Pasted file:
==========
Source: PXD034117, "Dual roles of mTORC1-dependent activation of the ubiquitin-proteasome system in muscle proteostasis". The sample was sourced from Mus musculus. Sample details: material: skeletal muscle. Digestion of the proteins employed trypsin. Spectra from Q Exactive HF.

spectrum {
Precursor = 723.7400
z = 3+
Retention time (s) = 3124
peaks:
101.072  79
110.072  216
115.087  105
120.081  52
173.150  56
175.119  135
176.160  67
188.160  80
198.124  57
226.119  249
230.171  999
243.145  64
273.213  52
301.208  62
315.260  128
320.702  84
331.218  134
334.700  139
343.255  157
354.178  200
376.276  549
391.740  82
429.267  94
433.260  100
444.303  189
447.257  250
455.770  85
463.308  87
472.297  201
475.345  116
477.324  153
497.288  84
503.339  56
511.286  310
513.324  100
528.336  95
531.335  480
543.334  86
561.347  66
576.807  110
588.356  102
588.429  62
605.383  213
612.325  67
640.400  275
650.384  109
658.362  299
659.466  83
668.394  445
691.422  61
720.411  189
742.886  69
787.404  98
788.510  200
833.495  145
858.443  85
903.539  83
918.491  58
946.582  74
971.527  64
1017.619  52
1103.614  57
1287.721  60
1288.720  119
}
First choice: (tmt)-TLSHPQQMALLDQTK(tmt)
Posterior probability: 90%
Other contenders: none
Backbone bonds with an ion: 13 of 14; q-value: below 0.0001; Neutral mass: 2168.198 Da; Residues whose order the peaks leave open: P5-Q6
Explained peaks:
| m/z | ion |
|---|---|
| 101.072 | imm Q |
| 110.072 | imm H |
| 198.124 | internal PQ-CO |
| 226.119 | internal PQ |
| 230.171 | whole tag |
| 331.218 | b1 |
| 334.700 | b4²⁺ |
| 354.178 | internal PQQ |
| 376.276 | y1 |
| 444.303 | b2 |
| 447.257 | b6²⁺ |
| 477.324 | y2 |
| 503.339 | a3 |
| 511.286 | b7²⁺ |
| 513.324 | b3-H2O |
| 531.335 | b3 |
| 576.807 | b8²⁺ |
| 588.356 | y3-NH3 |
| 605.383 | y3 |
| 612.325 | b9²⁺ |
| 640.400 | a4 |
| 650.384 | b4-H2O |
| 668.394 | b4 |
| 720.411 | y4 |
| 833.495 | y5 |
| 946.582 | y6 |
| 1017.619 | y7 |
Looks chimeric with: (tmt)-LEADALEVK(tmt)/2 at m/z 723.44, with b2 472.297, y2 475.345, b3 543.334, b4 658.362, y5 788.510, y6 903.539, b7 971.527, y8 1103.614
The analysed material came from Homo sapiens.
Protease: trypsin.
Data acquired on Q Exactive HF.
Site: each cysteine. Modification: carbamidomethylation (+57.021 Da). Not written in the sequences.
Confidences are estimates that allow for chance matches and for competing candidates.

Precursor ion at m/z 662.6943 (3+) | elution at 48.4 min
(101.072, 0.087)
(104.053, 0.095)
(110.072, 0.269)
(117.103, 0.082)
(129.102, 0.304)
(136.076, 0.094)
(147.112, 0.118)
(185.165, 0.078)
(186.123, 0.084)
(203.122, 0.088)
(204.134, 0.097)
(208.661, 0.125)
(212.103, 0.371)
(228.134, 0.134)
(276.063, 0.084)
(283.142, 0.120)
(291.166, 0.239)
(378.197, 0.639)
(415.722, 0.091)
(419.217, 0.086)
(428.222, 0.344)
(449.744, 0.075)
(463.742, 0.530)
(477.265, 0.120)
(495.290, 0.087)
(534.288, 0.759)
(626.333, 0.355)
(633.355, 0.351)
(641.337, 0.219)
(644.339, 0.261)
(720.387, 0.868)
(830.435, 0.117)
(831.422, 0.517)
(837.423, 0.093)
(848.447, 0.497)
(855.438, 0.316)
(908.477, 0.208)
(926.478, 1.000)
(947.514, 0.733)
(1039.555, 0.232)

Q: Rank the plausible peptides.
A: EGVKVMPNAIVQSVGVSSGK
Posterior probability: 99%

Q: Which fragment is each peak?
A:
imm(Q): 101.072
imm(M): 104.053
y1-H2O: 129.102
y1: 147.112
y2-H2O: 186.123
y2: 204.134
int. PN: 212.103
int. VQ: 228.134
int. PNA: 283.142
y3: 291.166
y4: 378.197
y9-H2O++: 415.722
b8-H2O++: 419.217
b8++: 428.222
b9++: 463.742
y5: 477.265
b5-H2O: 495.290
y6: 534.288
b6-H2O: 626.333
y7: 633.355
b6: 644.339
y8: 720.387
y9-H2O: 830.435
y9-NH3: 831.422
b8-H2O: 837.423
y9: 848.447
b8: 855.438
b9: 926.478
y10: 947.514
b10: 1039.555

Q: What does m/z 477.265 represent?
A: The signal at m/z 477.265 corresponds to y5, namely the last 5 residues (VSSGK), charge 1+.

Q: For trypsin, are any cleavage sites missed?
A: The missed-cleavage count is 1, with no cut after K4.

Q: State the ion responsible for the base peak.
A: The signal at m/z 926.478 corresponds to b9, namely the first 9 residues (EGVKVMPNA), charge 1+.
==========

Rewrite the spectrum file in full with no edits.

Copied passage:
Source: PXD034117, "Dual roles of mTORC1-dependent activation of the ubiquitin-proteasome system in muscle proteostasis". The sample was sourced from Mus musculus. Sample details: material: skeletal muscle. Digestion of the proteins employed trypsin. Spectra from Q Exactive HF.

spectrum {
Precursor = 723.7400
z = 3+
Retention time (s) = 3124
peaks:
101.072  79
110.072  216
115.087  105
120.081  52
173.150  56
175.119  135
176.160  67
188.160  80
198.124  57
226.119  249
230.171  999
243.145  64
273.213  52
301.208  62
315.260  128
320.702  84
331.218  134
334.700  139
343.255  157
354.178  200
376.276  549
391.740  82
429.267  94
433.260  100
444.303  189
447.257  250
455.770  85
463.308  87
472.297  201
475.345  116
477.324  153
497.288  84
503.339  56
511.286  310
513.324  100
528.336  95
531.335  480
543.334  86
561.347  66
576.807  110
588.356  102
588.429  62
605.383  213
612.325  67
640.400  275
650.384  109
658.362  299
659.466  83
668.394  445
691.422  61
720.411  189
742.886  69
787.404  98
788.510  200
833.495  145
858.443  85
903.539  83
918.491  58
946.582  74
971.527  64
1017.619  52
1103.614  57
1287.721  60
1288.720  119
}
First choice: (tmt)-TLSHPQQMALLDQTK(tmt)
Posterior probability: 90%
Other contenders: none
Backbone bonds with an ion: 13 of 14; q-value: below 0.0001; Neutral mass: 2168.198 Da; Residues whose order the peaks leave open: P5-Q6
Explained peaks:
| m/z | ion |
|---|---|
| 101.072 | imm Q |
| 110.072 | imm H |
| 198.124 | internal PQ-CO |
| 226.119 | internal PQ |
| 230.171 | whole tag |
| 331.218 | b1 |
| 334.700 | b4²⁺ |
| 354.178 | internal PQQ |
| 376.276 | y1 |
| 444.303 | b2 |
| 447.257 | b6²⁺ |
| 477.324 | y2 |
| 503.339 | a3 |
| 511.286 | b7²⁺ |
| 513.324 | b3-H2O |
| 531.335 | b3 |
| 576.807 | b8²⁺ |
| 588.356 | y3-NH3 |
| 605.383 | y3 |
| 612.325 | b9²⁺ |
| 640.400 | a4 |
| 650.384 | b4-H2O |
| 668.394 | b4 |
| 720.411 | y4 |
| 833.495 | y5 |
| 946.582 | y6 |
| 1017.619 | y7 |
Looks chimeric with: (tmt)-LEADALEVK(tmt)/2 at m/z 723.44, with b2 472.297, y2 475.345, b3 543.334, b4 658.362, y5 788.510, y6 903.539, b7 971.527, y8 1103.614
The analysed material came from Homo sapiens.
Protease: trypsin.
Data acquired on Q Exactive HF.
Site: each cysteine. Modification: carbamidomethylation (+57.021 Da). Not written in the sequences.
Confidences are estimates that allow for chance matches and for competing candidates.

Precursor ion at m/z 662.6943 (3+) | elution at 48.4 min
(101.072, 0.087)
(104.053, 0.095)
(110.072, 0.269)
(117.103, 0.082)
(129.102, 0.304)
(136.076, 0.094)
(147.112, 0.118)
(185.165, 0.078)
(186.123, 0.084)
(203.122, 0.088)
(204.134, 0.097)
(208.661, 0.125)
(212.103, 0.371)
(228.134, 0.134)
(276.063, 0.084)
(283.142, 0.120)
(291.166, 0.239)
(378.197, 0.639)
(415.722, 0.091)
(419.217, 0.086)
(428.222, 0.344)
(449.744, 0.075)
(463.742, 0.530)
(477.265, 0.120)
(495.290, 0.087)
(534.288, 0.759)
(626.333, 0.355)
(633.355, 0.351)
(641.337, 0.219)
(644.339, 0.261)
(720.387, 0.868)
(830.435, 0.117)
(831.422, 0.517)
(837.423, 0.093)
(848.447, 0.497)
(855.438, 0.316)
(908.477, 0.208)
(926.478, 1.000)
(947.514, 0.733)
(1039.555, 0.232)

Q: Rank the plausible peptides.
A: EGVKVMPNAIVQSVGVSSGK
Posterior probability: 99%

Q: Which fragment is each peak?
A:
imm(Q): 101.072
imm(M): 104.053
y1-H2O: 129.102
y1: 147.112
y2-H2O: 186.123
y2: 204.134
int. PN: 212.103
int. VQ: 228.134
int. PNA: 283.142
y3: 291.166
y4: 378.197
y9-H2O++: 415.722
b8-H2O++: 419.217
b8++: 428.222
b9++: 463.742
y5: 477.265
b5-H2O: 495.290
y6: 534.288
b6-H2O: 626.333
y7: 633.355
b6: 644.339
y8: 720.387
y9-H2O: 830.435
y9-NH3: 831.422
b8-H2O: 837.423
y9: 848.447
b8: 855.438
b9: 926.478
y10: 947.514
b10: 1039.555

Q: What does m/z 477.265 represent?
A: The signal at m/z 477.265 corresponds to y5, namely the last 5 residues (VSSGK), charge 1+.

Q: For trypsin, are any cleavage sites missed?
A: The missed-cleavage count is 1, with no cut after K4.

Q: State the ion responsible for the base peak.
A: The signal at m/z 926.478 corresponds to b9, namely the first 9 residues (EGVKVMPNA), charge 1+.